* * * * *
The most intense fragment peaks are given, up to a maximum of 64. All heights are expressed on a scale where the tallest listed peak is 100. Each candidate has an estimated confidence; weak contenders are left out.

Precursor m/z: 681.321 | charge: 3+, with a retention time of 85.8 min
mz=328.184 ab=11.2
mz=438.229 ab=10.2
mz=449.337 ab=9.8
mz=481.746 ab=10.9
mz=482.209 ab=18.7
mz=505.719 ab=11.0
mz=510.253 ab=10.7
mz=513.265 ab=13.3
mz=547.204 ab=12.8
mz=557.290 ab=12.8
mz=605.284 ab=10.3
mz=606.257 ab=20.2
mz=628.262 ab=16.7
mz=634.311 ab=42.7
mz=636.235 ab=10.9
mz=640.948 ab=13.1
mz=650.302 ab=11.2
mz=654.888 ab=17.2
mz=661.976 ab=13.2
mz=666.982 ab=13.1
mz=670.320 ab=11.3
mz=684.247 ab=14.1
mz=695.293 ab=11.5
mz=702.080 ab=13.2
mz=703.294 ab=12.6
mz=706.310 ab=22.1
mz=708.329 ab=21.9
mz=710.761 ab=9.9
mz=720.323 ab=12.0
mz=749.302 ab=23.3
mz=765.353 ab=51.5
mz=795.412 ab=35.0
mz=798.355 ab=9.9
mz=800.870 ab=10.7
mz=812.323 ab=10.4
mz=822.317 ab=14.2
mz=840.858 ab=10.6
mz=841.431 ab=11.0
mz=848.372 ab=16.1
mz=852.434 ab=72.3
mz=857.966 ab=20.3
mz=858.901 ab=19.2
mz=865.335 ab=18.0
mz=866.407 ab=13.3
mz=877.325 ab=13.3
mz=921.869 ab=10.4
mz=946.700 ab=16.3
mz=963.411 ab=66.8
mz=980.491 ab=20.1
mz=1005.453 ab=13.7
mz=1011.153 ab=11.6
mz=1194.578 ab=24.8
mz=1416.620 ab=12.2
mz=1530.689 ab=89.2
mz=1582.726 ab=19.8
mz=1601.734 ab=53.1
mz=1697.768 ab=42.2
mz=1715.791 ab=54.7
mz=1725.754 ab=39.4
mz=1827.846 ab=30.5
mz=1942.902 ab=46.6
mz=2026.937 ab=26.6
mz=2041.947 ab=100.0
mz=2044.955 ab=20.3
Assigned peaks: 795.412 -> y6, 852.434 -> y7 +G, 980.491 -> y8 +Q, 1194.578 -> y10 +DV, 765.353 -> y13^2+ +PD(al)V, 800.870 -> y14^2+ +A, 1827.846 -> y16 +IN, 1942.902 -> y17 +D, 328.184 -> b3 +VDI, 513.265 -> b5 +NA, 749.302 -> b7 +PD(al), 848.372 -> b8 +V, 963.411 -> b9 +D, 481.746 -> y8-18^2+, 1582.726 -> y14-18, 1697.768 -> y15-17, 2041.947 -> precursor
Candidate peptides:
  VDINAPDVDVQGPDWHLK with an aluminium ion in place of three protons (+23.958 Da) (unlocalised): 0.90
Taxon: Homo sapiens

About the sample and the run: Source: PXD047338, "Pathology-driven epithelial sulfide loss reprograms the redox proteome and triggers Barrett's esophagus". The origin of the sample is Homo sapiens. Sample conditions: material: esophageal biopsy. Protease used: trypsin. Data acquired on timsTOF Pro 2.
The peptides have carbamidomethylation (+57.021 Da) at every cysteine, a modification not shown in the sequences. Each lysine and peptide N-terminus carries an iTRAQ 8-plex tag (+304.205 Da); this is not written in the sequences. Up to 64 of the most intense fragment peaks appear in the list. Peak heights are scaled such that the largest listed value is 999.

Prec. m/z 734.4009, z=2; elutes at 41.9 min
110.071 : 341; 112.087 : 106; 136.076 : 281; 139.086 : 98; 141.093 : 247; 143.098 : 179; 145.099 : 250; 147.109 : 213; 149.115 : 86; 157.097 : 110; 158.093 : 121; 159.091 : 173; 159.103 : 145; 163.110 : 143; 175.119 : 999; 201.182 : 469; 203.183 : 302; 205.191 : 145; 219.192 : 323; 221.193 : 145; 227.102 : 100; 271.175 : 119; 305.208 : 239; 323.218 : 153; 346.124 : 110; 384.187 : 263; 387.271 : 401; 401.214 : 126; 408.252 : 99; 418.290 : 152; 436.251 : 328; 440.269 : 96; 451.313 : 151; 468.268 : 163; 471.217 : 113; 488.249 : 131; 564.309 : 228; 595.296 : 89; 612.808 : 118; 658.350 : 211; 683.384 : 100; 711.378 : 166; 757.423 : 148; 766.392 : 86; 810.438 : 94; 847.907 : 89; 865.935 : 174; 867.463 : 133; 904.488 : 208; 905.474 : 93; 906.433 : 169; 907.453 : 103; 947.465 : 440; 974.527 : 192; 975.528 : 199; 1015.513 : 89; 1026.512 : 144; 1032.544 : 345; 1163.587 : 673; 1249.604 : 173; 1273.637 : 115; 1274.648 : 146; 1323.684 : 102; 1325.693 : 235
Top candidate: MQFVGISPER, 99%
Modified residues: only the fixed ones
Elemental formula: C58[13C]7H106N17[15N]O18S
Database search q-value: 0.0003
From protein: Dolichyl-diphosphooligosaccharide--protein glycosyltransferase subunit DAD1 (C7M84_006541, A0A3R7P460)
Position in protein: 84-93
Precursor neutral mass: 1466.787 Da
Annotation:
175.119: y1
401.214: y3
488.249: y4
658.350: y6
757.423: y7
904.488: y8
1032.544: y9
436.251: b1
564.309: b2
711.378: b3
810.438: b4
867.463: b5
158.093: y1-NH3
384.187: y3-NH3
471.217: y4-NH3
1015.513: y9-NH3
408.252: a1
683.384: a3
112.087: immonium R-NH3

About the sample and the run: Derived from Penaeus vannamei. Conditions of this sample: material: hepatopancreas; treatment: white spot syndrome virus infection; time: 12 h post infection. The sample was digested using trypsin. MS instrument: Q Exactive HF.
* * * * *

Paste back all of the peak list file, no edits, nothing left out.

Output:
The most intense fragment peaks are given, up to a maximum of 64. All heights are expressed on a scale where the tallest listed peak is 100. Each candidate has an estimated confidence; weak contenders are left out.

Precursor m/z: 681.321 | charge: 3+, with a retention time of 85.8 min
mz=328.184 ab=11.2
mz=438.229 ab=10.2
mz=449.337 ab=9.8
mz=481.746 ab=10.9
mz=482.209 ab=18.7
mz=505.719 ab=11.0
mz=510.253 ab=10.7
mz=513.265 ab=13.3
mz=547.204 ab=12.8
mz=557.290 ab=12.8
mz=605.284 ab=10.3
mz=606.257 ab=20.2
mz=628.262 ab=16.7
mz=634.311 ab=42.7
mz=636.235 ab=10.9
mz=640.948 ab=13.1
mz=650.302 ab=11.2
mz=654.888 ab=17.2
mz=661.976 ab=13.2
mz=666.982 ab=13.1
mz=670.320 ab=11.3
mz=684.247 ab=14.1
mz=695.293 ab=11.5
mz=702.080 ab=13.2
mz=703.294 ab=12.6
mz=706.310 ab=22.1
mz=708.329 ab=21.9
mz=710.761 ab=9.9
mz=720.323 ab=12.0
mz=749.302 ab=23.3
mz=765.353 ab=51.5
mz=795.412 ab=35.0
mz=798.355 ab=9.9
mz=800.870 ab=10.7
mz=812.323 ab=10.4
mz=822.317 ab=14.2
mz=840.858 ab=10.6
mz=841.431 ab=11.0
mz=848.372 ab=16.1
mz=852.434 ab=72.3
mz=857.966 ab=20.3
mz=858.901 ab=19.2
mz=865.335 ab=18.0
mz=866.407 ab=13.3
mz=877.325 ab=13.3
mz=921.869 ab=10.4
mz=946.700 ab=16.3
mz=963.411 ab=66.8
mz=980.491 ab=20.1
mz=1005.453 ab=13.7
mz=1011.153 ab=11.6
mz=1194.578 ab=24.8
mz=1416.620 ab=12.2
mz=1530.689 ab=89.2
mz=1582.726 ab=19.8
mz=1601.734 ab=53.1
mz=1697.768 ab=42.2
mz=1715.791 ab=54.7
mz=1725.754 ab=39.4
mz=1827.846 ab=30.5
mz=1942.902 ab=46.6
mz=2026.937 ab=26.6
mz=2041.947 ab=100.0
mz=2044.955 ab=20.3
Assigned peaks: 795.412 -> y6, 852.434 -> y7 +G, 980.491 -> y8 +Q, 1194.578 -> y10 +DV, 765.353 -> y13^2+ +PD(al)V, 800.870 -> y14^2+ +A, 1827.846 -> y16 +IN, 1942.902 -> y17 +D, 328.184 -> b3 +VDI, 513.265 -> b5 +NA, 749.302 -> b7 +PD(al), 848.372 -> b8 +V, 963.411 -> b9 +D, 481.746 -> y8-18^2+, 1582.726 -> y14-18, 1697.768 -> y15-17, 2041.947 -> precursor
Candidate peptides:
  VDINAPDVDVQGPDWHLK with an aluminium ion in place of three protons (+23.958 Da) (unlocalised): 0.90
Taxon: Homo sapiens

About the sample and the run: Source: PXD047338, "Pathology-driven epithelial sulfide loss reprograms the redox proteome and triggers Barrett's esophagus". The origin of the sample is Homo sapiens. Sample conditions: material: esophageal biopsy. Protease used: trypsin. Data acquired on timsTOF Pro 2.
The peptides have carbamidomethylation (+57.021 Da) at every cysteine, a modification not shown in the sequences. Each lysine and peptide N-terminus carries an iTRAQ 8-plex tag (+304.205 Da); this is not written in the sequences. Up to 64 of the most intense fragment peaks appear in the list. Peak heights are scaled such that the largest listed value is 999.

Prec. m/z 734.4009, z=2; elutes at 41.9 min
110.071 : 341; 112.087 : 106; 136.076 : 281; 139.086 : 98; 141.093 : 247; 143.098 : 179; 145.099 : 250; 147.109 : 213; 149.115 : 86; 157.097 : 110; 158.093 : 121; 159.091 : 173; 159.103 : 145; 163.110 : 143; 175.119 : 999; 201.182 : 469; 203.183 : 302; 205.191 : 145; 219.192 : 323; 221.193 : 145; 227.102 : 100; 271.175 : 119; 305.208 : 239; 323.218 : 153; 346.124 : 110; 384.187 : 263; 387.271 : 401; 401.214 : 126; 408.252 : 99; 418.290 : 152; 436.251 : 328; 440.269 : 96; 451.313 : 151; 468.268 : 163; 471.217 : 113; 488.249 : 131; 564.309 : 228; 595.296 : 89; 612.808 : 118; 658.350 : 211; 683.384 : 100; 711.378 : 166; 757.423 : 148; 766.392 : 86; 810.438 : 94; 847.907 : 89; 865.935 : 174; 867.463 : 133; 904.488 : 208; 905.474 : 93; 906.433 : 169; 907.453 : 103; 947.465 : 440; 974.527 : 192; 975.528 : 199; 1015.513 : 89; 1026.512 : 144; 1032.544 : 345; 1163.587 : 673; 1249.604 : 173; 1273.637 : 115; 1274.648 : 146; 1323.684 : 102; 1325.693 : 235
Top candidate: MQFVGISPER, 99%
Modified residues: only the fixed ones
Elemental formula: C58[13C]7H106N17[15N]O18S
Database search q-value: 0.0003
From protein: Dolichyl-diphosphooligosaccharide--protein glycosyltransferase subunit DAD1 (C7M84_006541, A0A3R7P460)
Position in protein: 84-93
Precursor neutral mass: 1466.787 Da
Annotation:
175.119: y1
401.214: y3
488.249: y4
658.350: y6
757.423: y7
904.488: y8
1032.544: y9
436.251: b1
564.309: b2
711.378: b3
810.438: b4
867.463: b5
158.093: y1-NH3
384.187: y3-NH3
471.217: y4-NH3
1015.513: y9-NH3
408.252: a1
683.384: a3
112.087: immonium R-NH3

About the sample and the run: Derived from Penaeus vannamei. Conditions of this sample: material: hepatopancreas; treatment: white spot syndrome virus infection; time: 12 h post infection. The sample was digested using trypsin. MS instrument: Q Exactive HF.